Why Hollywood Should Worry About The US-China Summit

As we’ve seen with South Korea, Hollywood could take the brunt of any Sino-American friction, trade or otherwise.

On April 6 and 7, US President Donald J. Trump and China’s President Xi Jinping will convene at Trump’s Mar-a-Lago Club in Palm Beach, Florida, the first-ever meeting between the two leaders. Trump has preemptively tweeted that he expects the meeting “to be a very difficult one.” Hollywood should be worried about anything but a positive outcome.

Neither of the two issues likely to be at the center of discussion — specifically, China’s trade deficit with the United States, and the Democratic People’s Republic of Korea (DPRK), also known as North Korea — will make China particularly happy, especially if Trump presses hard.

On trade, Trump campaigned on taking a hard line with China over both the trade deficit and what he sees as currency manipulation with the RMB. However, while one of Trump’s opening salvos after the election was to telephone Taiwan’s President Tsai Ing-wen — not the PRC’s favorite person — during a phone call with Xi to set the stage for this week’s meeting, he subsequently affirmed the One China policy: that the legitimate Chinese government is the Communist Party of China and the People’s Republic of China, and that Taiwan is a province of that country, not an independent nation.

Trump sees North Korea as a direct military threat to the United States and its Asian allies, Japan and the Republic of Korea (South Korea). North Korea has recently been conducting both ballistic missile and missile engine tests. In response to the North Korea’s capability to deliver nuclear weapons at least to targets in Japan and South Korea, South Korea is deploying the Terminal High Altitude Area Defense (THAAD),”a United States Army anti-ballistic missile system which is designed to shoot down short, medium, and intermediate range ballistic missiles in their terminal phase using a hit-to-kill approach.”

While Trump wants to see China rein in North Korea and its weapons programs, the THAAD deployment has riled China, primarily because its detection capabilities go far inside Chinese territory, and the PRC is treating it as a sort of Korean missile crisis, an offensive, not defensive, weapons system, and whipping up anti-(South) Korean sentiment. While China has not taken or threatened any military action against South Korea, it has demonstrated its displeasure by enforcing an unspoken ban on most South Korean cultural imports, including wildly popular television dramas, pop music, movies, and live appearances by Korean stars. It has also put the screws to Korean retailers operating in China, for whom China is an important international market, forcing some to close numerous stores due to various violations in their operations.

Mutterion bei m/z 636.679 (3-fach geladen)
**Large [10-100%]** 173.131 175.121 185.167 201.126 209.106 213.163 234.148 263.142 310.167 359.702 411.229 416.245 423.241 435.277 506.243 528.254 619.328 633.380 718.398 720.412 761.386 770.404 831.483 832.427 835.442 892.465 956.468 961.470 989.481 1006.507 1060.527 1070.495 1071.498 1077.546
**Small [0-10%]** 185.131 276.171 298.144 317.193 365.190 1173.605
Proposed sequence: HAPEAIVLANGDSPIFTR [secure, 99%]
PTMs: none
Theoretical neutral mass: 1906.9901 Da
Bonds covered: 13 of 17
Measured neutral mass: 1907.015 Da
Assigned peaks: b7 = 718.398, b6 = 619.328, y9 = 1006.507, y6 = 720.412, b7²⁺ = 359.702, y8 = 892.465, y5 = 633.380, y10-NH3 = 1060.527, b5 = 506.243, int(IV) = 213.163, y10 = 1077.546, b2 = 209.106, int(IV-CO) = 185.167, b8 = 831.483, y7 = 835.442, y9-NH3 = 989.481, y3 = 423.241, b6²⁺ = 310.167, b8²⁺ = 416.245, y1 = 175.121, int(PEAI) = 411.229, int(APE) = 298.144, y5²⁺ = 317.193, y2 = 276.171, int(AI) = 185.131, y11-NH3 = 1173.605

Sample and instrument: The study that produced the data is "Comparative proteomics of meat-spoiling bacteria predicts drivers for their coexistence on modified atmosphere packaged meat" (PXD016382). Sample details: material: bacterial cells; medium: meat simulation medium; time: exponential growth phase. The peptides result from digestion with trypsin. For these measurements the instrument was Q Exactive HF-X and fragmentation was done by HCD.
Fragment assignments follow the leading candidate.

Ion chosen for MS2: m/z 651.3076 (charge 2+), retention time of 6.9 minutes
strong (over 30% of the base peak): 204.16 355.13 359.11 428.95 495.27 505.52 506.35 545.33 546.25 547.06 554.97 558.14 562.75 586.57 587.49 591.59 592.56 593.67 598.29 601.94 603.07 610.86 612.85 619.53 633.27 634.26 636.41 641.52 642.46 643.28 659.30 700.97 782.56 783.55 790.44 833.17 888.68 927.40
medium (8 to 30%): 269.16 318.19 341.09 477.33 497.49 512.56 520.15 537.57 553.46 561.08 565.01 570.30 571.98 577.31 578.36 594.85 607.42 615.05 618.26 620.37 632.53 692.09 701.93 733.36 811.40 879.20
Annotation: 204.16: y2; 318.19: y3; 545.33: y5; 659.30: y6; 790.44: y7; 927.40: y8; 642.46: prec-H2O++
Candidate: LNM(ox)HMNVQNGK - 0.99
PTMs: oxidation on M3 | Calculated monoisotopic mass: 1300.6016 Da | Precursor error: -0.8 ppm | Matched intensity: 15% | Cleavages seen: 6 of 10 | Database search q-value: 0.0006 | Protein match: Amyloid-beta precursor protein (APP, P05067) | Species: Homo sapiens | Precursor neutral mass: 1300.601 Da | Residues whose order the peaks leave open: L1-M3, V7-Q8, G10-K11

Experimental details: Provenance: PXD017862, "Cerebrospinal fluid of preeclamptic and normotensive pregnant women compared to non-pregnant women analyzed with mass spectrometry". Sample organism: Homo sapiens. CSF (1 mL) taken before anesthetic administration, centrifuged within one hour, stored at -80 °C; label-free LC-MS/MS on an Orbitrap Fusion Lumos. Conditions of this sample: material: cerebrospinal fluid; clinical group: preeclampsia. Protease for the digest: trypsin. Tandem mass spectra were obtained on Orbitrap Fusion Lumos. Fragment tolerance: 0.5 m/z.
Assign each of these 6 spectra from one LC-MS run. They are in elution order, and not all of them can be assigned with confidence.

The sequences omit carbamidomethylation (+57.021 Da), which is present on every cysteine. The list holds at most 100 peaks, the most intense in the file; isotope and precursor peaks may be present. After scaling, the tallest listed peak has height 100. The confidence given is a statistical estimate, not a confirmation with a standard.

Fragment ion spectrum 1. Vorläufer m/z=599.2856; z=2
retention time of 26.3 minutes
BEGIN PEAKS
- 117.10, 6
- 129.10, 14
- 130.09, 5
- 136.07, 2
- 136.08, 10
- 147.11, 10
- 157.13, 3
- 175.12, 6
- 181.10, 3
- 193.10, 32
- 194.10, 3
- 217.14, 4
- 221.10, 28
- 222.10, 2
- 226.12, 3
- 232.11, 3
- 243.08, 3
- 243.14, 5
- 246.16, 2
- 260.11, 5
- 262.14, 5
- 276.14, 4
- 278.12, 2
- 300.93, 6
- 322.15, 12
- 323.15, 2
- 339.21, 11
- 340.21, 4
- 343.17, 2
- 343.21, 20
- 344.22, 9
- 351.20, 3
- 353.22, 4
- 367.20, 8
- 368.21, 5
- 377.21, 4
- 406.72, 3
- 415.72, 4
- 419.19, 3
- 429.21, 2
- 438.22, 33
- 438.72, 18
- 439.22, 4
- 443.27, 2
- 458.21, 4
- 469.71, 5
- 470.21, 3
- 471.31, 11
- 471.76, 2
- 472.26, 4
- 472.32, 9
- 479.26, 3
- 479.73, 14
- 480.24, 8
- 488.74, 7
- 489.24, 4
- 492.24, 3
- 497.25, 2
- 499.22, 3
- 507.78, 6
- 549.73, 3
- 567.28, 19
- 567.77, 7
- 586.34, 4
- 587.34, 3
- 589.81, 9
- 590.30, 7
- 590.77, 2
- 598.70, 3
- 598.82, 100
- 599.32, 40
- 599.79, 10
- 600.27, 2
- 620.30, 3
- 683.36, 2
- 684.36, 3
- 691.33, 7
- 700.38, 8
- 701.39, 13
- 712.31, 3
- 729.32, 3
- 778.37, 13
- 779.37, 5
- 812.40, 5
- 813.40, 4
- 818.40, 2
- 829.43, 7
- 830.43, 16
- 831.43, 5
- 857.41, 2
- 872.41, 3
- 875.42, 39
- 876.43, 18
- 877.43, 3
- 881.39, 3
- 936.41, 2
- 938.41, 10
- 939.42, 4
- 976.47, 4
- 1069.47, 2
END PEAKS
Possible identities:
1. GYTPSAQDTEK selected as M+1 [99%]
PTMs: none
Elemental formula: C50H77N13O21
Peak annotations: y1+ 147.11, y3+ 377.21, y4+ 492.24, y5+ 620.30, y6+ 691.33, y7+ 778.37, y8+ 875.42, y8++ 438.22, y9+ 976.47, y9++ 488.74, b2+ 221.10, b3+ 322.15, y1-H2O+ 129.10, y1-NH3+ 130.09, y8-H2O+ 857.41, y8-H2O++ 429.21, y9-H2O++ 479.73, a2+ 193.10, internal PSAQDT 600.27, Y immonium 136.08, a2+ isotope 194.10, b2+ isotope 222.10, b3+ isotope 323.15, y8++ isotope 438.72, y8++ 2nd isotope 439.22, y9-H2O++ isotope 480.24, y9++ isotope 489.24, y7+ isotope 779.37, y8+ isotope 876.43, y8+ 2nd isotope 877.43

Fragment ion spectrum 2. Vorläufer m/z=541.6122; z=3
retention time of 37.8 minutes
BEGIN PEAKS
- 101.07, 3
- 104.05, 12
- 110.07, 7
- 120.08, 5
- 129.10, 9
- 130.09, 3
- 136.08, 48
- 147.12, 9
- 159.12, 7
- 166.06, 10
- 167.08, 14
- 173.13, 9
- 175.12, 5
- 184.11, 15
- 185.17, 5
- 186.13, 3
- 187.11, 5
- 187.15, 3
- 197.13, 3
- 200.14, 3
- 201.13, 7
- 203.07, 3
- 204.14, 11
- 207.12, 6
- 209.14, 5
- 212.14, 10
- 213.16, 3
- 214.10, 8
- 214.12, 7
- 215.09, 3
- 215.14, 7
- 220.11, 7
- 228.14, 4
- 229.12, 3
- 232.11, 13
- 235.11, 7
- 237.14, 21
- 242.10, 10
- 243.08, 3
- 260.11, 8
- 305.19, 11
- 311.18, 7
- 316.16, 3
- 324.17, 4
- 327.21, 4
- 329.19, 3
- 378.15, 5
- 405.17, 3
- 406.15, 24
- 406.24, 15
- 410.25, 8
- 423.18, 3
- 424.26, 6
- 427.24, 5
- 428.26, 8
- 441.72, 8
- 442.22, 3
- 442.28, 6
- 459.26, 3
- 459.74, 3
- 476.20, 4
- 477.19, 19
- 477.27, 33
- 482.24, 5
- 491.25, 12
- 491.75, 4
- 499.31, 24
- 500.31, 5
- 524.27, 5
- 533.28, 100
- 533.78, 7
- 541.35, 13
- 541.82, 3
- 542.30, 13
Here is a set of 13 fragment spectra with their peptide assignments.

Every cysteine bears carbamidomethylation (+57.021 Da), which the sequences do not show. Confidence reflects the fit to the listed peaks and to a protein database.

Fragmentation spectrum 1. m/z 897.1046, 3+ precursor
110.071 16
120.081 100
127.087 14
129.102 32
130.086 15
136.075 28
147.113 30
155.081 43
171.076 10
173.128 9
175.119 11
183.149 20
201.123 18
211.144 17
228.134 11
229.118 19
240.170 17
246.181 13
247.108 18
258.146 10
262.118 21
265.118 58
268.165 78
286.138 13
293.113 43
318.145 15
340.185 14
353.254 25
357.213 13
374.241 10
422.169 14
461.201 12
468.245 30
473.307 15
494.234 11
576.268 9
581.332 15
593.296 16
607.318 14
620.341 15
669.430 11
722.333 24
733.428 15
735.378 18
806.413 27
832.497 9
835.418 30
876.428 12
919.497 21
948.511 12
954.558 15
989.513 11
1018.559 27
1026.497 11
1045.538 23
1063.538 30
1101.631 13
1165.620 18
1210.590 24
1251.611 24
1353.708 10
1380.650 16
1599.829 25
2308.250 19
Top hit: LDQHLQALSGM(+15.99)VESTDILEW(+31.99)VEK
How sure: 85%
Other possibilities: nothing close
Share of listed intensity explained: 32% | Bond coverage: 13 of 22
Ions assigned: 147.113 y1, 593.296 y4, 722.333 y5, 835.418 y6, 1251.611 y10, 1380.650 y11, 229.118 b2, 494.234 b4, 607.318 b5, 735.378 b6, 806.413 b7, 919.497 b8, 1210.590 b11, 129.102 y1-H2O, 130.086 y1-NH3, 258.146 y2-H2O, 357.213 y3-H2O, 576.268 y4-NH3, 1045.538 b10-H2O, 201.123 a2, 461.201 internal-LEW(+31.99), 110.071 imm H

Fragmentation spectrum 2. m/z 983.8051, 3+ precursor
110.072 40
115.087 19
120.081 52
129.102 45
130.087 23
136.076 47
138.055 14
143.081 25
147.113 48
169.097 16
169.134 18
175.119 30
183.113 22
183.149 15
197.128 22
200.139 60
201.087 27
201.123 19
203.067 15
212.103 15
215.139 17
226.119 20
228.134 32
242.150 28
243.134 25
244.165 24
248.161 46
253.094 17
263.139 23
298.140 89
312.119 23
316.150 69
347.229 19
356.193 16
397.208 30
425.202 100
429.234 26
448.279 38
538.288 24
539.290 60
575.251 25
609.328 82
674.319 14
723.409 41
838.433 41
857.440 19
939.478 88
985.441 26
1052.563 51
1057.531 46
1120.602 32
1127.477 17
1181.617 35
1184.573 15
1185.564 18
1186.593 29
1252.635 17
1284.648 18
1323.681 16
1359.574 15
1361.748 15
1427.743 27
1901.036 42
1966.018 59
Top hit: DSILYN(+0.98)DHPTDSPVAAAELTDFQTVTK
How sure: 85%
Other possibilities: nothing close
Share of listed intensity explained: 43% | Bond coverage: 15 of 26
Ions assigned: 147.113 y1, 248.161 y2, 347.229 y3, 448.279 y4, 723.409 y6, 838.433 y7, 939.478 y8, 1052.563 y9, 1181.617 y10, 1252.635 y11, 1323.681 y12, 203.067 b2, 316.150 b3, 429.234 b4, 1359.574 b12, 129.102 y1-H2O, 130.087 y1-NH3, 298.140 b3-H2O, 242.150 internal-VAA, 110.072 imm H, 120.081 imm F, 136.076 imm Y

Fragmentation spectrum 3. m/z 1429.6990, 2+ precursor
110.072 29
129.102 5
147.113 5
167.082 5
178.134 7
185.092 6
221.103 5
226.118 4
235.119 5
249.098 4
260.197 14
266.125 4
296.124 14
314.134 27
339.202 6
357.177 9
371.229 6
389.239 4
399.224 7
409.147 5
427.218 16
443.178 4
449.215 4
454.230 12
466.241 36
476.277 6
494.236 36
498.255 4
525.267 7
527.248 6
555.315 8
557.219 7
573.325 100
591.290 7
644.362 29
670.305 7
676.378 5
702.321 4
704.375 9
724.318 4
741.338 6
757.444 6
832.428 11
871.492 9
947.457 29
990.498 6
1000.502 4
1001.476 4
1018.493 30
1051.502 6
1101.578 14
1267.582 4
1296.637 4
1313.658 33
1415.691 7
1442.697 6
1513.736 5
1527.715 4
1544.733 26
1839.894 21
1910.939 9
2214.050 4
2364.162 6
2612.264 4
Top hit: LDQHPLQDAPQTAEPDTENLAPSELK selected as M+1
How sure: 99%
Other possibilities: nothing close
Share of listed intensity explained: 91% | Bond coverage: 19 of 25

And it is here that Hollywood should worry. Hollywood product is an important revenue generator for China’s film industry via revenue sharing of imported film grosses, but those imports are not guaranteed. At present, China  officially permits 34 foreign films that do not qualify as co-productions to be imported under revenue-sharing rules, although 40 were allowed in 2016. American films usually the majority of those slots, due to their popularity and therefore profitability. The total quota is due to be renegotiated this year, although initial indications that those talks would take place in February have come and gone, with no further mention of discussions since then.

From the THAAD example, it’s clear that China is willing to use trade to express displeasure with non-commercial geopolitical issues, and while China’s film industry, coming off a lackluster year in 2016, would take a hit from restrictions or a ban on Hollywood imports, China isn’t inclined to worry too much about the hurt feelings of teenagers and young people who don’t get to see their foreign screen idols — and would just as likely return to downloading movies they want to see from the internet. Similarly, President Trump is no fan of Hollywood, having been roundly criticized by American movie stars including Alec Baldwin, Robert DeNiro, Tom Hanks, and Meryl Streep, and, as such, would be unlikely to put the US entertainment industry’s interests ahead of American industries such as automobiles, energy, or finance.

Trump’s suggestion that “American companies must be prepared to look at other alternatives” may apply more aptly to entertainment than other industries, something that film studios may already be doing in the face of capital outflow restrictions that have scuttled a series of China-Hollywood acquisitions and investments. Unless Trump and Xi emerge from their meetings at Mar-a-Lago all smiles, what appeared to be a deepening relationship between China and Hollywood just six months ago could become even colder and more distant just ahead of the summer blockbuster season.